Here’s what’s new in bookstores this week:
▪ Crash & Burn by Lisa Gardner (Dutton, $27.95) — The bestselling author (2014’s Fear Nothing) presents the ultimate unreliable narrator in her new psychological thriller, which includes appearances by characters from some of her previous books. A woman survives a terrible car accident with a brain injury and an undependable memory. She’s frantically looking for her young daughter — who doesn’t exist — while her loving husband (or is he?) tells the investigating officer, Sgt. Wyatt Foster, not to trust what she says. But the sergeant isn’t quite buying it.
▪ The Damned by Andrew Pyper (Simon & Schuster, $25) — The bestselling author (2013’s The Demonologist) returns with another thriller of supernatural suspense (it has already been optioned for a film by Legendary Pictures). Danny is the survivor of a fire on his 16th birthday that killed his twin sister, Ashleigh. But she’s still very much a part of his life, and he refuses to put any meaningful friendships or relationships in her vengeful path. Until, that is, Danny meets and falls in love with Willa, another near-death-experience survivor, and her son.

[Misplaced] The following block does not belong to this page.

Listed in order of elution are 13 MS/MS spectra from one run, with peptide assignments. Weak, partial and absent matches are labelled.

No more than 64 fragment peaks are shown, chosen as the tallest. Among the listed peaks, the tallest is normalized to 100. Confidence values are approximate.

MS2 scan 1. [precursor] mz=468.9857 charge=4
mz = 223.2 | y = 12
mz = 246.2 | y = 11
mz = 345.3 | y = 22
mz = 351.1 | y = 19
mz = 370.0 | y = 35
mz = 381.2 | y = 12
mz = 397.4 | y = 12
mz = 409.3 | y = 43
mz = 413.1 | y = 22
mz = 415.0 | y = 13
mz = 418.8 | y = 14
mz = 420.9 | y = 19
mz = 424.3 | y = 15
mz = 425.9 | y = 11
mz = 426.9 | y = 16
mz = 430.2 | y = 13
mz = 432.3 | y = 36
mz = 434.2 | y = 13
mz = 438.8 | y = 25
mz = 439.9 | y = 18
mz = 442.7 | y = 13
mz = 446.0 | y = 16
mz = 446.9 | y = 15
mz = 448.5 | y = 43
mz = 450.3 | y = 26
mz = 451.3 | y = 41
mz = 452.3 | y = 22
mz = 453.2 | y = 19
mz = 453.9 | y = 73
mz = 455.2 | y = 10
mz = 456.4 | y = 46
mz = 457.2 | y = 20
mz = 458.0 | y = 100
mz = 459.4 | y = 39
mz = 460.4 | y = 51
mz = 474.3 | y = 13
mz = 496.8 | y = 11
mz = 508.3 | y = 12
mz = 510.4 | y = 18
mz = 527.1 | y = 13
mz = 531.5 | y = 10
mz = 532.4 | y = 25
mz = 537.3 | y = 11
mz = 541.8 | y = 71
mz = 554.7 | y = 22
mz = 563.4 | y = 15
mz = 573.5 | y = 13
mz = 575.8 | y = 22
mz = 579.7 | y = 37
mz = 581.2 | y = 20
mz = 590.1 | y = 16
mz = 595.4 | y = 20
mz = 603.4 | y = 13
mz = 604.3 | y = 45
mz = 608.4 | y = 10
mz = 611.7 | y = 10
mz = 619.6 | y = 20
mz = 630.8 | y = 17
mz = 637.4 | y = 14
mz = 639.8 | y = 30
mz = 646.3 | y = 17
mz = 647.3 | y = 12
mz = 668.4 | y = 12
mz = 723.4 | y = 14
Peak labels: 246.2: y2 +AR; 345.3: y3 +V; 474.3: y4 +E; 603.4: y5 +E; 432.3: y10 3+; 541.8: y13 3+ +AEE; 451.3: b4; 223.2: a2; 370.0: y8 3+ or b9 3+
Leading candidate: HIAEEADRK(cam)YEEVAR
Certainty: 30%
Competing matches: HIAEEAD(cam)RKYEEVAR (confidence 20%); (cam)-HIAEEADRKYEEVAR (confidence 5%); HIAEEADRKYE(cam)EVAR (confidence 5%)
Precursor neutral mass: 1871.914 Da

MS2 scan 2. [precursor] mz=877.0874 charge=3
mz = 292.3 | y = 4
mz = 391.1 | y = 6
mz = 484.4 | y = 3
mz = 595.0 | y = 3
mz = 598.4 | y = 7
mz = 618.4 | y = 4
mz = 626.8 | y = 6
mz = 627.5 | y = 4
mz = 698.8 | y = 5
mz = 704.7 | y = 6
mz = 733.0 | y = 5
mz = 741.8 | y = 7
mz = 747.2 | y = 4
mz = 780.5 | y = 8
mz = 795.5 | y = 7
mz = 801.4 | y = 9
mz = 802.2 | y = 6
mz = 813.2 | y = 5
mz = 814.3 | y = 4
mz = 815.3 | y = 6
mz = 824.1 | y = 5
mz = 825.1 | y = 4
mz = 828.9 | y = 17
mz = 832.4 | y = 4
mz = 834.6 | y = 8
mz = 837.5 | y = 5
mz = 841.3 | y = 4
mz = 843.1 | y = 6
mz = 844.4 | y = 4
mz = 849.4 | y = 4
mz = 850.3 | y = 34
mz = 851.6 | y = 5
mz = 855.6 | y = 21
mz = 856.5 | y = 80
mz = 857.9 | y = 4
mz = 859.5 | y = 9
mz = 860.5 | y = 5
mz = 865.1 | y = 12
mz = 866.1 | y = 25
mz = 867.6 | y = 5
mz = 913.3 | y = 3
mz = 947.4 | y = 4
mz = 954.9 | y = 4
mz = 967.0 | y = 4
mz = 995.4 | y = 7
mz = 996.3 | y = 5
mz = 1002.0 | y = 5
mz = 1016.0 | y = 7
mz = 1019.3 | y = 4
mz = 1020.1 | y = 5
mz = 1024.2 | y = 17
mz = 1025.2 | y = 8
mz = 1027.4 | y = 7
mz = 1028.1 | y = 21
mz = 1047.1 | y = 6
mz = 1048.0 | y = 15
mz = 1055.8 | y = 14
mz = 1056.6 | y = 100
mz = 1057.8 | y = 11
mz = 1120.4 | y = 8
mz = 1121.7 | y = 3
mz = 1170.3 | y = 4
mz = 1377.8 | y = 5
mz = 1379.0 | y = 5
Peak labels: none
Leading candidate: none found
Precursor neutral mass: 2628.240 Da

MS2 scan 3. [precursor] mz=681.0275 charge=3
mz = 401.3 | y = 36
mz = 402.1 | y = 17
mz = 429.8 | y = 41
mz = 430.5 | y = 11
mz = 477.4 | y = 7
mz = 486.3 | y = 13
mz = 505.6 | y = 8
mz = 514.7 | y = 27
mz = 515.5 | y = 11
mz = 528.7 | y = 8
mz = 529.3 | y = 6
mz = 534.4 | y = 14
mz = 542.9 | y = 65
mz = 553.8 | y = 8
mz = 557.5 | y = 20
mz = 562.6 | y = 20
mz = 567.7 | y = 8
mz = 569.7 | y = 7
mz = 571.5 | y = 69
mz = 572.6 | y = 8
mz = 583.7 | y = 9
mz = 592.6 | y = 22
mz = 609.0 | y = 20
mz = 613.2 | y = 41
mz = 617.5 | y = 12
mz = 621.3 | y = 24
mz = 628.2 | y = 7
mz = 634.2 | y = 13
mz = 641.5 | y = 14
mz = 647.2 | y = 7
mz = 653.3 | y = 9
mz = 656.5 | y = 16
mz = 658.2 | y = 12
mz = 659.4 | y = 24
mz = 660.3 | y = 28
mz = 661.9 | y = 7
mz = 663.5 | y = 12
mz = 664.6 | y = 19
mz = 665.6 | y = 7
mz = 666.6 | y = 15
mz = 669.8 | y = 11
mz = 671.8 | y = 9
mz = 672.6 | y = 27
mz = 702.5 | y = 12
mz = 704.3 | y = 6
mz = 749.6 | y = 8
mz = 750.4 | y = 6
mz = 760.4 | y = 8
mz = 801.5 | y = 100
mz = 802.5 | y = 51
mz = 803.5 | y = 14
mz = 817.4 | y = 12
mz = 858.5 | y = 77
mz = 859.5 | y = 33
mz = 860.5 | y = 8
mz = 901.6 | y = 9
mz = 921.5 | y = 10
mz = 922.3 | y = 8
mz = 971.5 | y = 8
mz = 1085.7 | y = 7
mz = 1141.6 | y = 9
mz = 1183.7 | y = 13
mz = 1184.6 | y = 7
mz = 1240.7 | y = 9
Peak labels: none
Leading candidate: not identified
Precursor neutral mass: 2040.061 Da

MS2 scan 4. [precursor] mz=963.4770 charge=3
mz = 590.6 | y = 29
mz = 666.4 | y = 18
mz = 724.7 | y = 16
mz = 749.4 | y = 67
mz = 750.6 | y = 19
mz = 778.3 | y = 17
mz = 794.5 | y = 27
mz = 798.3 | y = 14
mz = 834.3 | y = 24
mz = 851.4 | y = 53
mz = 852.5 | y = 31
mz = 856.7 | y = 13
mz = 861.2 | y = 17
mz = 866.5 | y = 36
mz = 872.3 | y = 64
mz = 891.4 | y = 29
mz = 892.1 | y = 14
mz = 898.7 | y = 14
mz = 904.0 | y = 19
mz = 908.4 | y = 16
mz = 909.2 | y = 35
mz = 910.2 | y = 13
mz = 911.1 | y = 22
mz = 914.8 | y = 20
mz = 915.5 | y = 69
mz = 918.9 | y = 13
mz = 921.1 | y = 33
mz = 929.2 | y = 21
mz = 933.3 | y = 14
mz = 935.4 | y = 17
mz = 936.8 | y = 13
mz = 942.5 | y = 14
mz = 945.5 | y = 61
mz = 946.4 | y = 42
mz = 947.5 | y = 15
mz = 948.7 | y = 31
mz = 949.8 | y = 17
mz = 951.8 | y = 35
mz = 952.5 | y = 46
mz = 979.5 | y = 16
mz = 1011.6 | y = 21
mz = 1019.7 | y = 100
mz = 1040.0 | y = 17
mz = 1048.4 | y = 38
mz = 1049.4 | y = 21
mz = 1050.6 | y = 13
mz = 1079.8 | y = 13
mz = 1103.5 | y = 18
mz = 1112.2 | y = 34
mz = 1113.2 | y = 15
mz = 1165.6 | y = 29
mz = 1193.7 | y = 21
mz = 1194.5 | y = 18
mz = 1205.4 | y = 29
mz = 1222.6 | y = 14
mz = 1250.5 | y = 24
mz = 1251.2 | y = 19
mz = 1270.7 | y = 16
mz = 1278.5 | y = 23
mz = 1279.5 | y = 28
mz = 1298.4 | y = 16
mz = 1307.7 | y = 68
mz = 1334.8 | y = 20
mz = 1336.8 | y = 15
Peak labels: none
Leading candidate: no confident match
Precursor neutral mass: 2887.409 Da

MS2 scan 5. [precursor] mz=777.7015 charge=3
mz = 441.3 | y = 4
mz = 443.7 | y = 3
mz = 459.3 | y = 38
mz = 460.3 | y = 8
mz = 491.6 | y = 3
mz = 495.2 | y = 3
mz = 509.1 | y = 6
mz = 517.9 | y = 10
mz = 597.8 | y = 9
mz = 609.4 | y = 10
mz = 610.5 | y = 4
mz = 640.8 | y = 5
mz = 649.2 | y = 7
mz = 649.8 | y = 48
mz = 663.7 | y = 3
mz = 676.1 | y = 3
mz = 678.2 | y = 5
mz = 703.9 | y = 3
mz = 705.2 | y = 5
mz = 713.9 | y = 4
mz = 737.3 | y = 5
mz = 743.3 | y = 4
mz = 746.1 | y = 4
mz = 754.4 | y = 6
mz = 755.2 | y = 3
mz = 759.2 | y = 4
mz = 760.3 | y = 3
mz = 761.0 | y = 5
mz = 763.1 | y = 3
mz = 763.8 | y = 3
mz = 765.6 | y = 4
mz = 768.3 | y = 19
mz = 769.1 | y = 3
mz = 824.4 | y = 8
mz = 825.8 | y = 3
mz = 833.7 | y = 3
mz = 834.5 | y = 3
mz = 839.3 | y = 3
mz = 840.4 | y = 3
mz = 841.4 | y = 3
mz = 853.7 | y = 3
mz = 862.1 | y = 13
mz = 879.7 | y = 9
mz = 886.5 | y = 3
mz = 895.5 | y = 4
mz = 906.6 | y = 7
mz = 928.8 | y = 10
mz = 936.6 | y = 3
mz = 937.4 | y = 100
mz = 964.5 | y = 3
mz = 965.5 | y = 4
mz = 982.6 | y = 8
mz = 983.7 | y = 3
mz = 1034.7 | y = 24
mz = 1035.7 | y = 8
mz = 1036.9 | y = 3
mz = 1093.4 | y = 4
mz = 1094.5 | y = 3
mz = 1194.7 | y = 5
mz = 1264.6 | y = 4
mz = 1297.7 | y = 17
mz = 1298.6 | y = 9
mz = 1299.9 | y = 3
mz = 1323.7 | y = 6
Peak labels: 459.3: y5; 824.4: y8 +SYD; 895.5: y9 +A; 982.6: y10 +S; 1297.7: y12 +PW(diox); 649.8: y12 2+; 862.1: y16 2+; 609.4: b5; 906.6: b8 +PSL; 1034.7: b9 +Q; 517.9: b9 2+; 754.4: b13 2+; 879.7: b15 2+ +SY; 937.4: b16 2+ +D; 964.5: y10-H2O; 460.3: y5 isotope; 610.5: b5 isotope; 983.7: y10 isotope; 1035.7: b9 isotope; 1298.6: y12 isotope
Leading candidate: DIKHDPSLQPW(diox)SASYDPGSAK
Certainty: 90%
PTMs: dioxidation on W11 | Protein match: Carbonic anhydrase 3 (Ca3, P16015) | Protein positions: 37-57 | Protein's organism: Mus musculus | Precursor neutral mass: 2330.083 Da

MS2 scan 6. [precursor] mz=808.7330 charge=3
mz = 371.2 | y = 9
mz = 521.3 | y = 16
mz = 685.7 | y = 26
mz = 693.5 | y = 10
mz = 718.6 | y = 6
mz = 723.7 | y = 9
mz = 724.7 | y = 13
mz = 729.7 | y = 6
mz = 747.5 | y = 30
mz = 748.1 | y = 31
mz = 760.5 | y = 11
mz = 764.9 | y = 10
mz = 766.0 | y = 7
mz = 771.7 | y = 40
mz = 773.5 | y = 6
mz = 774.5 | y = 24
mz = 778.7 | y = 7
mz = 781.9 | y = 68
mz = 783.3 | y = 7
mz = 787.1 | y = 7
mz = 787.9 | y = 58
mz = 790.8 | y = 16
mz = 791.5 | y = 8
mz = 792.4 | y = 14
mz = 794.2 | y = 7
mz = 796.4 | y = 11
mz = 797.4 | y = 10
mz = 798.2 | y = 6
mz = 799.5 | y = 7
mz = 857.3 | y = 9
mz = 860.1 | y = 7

▪ Funny Girl by Nick Hornby (Riverhead, $27.95) — The bestselling author (High Fidelity, About a Boy) sets his first novel in five years in 1960s London. Barbara Parker, a beauty from Blackpool, wants nothing more in the world than to become the next Lucille Ball. She reinvents herself as Sophie Straw, gets a big break and becomes the star of the wildly popular BBC sitcom Barbara (and Jim). It’s an insider’s look at the making of a hit TV show and the diverse bunch behind it. The audiobook (Penguin Audio, $40) is read by actress Emma Fielding.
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— Celeste Williams
Meet the author
Award-winning Texas author Henry Chappell will talk about his historical fiction novel, 2013’s Silent We Stood, from 6:30 to 7:30 p.m. Thursday at the Fort Worth Library, 500 W. Third St. The event is free, and no reservations are required. Silent We Stood (Texas Tech University Press, $29.95) earned the Spur Award in 2014 as Best Western Historical Novel from the Western Writers of America. It examines Civil War-era Texas, slavery and a fire that destroyed downtown Dallas more than 150 years ago.